The marines knew the lines were fragmented, but the Japanese were the first to discover a major weakness – a gap between Item Company’s right flank and Baker Company’s left. As Item started shooting at figures pouring through the gap, the scattered Baker men realized they were next in line. A lieutenant took charge of the defense, and the men on the far left scrambled backwards to consolidate their positions. Koch crawled out of the shell hole with Hager on his heels, thinking Meyers would surely follow. But Meyers slept on, blissfully ignorant of his new role as Baker Company’s leftmost man.
“I am a Marine! I am a Marine!”
The high-pitched scream finally roused Meyers, whose “blood turned cold” when he realized his predicament. He was alone, his carbine jammed, and a “barefooted Jap charging with a machete” was bearing down on him. Meyers backpedaled as his enemy jumped into the shell hole. “He chased me out of the hole and around the edge, all the time shouting ‘I am a Marine,’” Meyers related. “He slipped and fell. I knocked him in the face with my rifle, kicked him in the chest, and then struck him with my knife until he was dead.” More Japanese appeared and started shooting at Meyers, who tumbled back into the hole, searching desperately for another weapon. A single grenade was all that remained.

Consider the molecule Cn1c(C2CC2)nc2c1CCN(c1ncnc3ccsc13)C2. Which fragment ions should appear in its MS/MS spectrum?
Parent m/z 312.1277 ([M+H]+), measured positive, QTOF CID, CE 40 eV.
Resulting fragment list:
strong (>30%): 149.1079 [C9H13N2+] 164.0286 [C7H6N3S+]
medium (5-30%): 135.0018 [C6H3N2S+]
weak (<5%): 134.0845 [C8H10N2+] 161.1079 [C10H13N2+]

By now, other Baker Company men were shouting for Meyers to get the hell out and back to the main line. Meyers heaved his last grenade at his tormentors and made a break for safety – but his missile was a dud. Two shots rang out, and Meyers felt a stinging and a numbness as the .25 caliber slugs drilled into his chest. As he fell, a buddy scooped him up and dumped him into yet another shell hole; Meyers stared glassily at the “many dead Japs and marines lying in the water” and felt helping hands bandaging his wounds.
As the riflemen pulled back and constricted their perimeter, Baker Company’s 60mm mortar teams came to life. PFC Leslie M. Chambers, the gunner whose quick reflexes saved his crew the night before, kept his eye glued to his sight. Sergeant Fred Penninger was screaming corrections; as he called out direction and distance, Chambers cranked his weapon’s screws to traverse the line and shorten the range. Ammunition carriers tore open their cloverleaf containers and passed prepared rounds to Chambers’ assistant. The two kept up a dialogue: “Hanging.” “Fire!” and the mortar gave a metallic thwang as each three-pound projectile left the muzzle. Nearby, two other crews were performing a similar ballet. As fast as they fired, the Japanese kept coming, and the range kept shrinking. Penninger’s last correction brought the range down to a perilously close 35 yards; after that he was heard no more.